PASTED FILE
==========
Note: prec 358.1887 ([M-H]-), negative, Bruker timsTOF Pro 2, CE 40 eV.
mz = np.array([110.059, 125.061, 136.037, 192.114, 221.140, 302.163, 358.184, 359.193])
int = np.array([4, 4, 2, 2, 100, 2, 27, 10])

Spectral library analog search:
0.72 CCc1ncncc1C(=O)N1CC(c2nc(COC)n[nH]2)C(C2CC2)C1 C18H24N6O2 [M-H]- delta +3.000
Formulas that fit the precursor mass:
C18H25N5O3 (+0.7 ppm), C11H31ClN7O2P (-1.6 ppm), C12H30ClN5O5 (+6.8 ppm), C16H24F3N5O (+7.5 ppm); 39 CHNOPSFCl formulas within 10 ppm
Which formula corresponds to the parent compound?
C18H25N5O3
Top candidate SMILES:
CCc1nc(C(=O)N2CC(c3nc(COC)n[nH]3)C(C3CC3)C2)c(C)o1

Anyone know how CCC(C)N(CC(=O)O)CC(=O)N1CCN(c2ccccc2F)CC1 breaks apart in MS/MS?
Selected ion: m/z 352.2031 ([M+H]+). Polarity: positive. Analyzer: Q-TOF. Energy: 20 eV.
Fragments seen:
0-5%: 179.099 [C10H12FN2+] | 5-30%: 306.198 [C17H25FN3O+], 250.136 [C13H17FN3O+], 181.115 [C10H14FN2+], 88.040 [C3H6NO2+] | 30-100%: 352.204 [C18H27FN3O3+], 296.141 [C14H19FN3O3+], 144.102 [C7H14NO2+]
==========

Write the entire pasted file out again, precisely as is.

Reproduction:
Note: prec 358.1887 ([M-H]-), negative, Bruker timsTOF Pro 2, CE 40 eV.
mz = np.array([110.059, 125.061, 136.037, 192.114, 221.140, 302.163, 358.184, 359.193])
int = np.array([4, 4, 2, 2, 100, 2, 27, 10])

Spectral library analog search:
0.72 CCc1ncncc1C(=O)N1CC(c2nc(COC)n[nH]2)C(C2CC2)C1 C18H24N6O2 [M-H]- delta +3.000
Formulas that fit the precursor mass:
C18H25N5O3 (+0.7 ppm), C11H31ClN7O2P (-1.6 ppm), C12H30ClN5O5 (+6.8 ppm), C16H24F3N5O (+7.5 ppm); 39 CHNOPSFCl formulas within 10 ppm
Which formula corresponds to the parent compound?
C18H25N5O3
Top candidate SMILES:
CCc1nc(C(=O)N2CC(c3nc(COC)n[nH]3)C(C3CC3)C2)c(C)o1

Anyone know how CCC(C)N(CC(=O)O)CC(=O)N1CCN(c2ccccc2F)CC1 breaks apart in MS/MS?
Selected ion: m/z 352.2031 ([M+H]+). Polarity: positive. Analyzer: Q-TOF. Energy: 20 eV.
Fragments seen:
0-5%: 179.099 [C10H12FN2+] | 5-30%: 306.198 [C17H25FN3O+], 250.136 [C13H17FN3O+], 181.115 [C10H14FN2+], 88.040 [C3H6NO2+] | 30-100%: 352.204 [C18H27FN3O3+], 296.141 [C14H19FN3O3+], 144.102 [C7H14NO2+]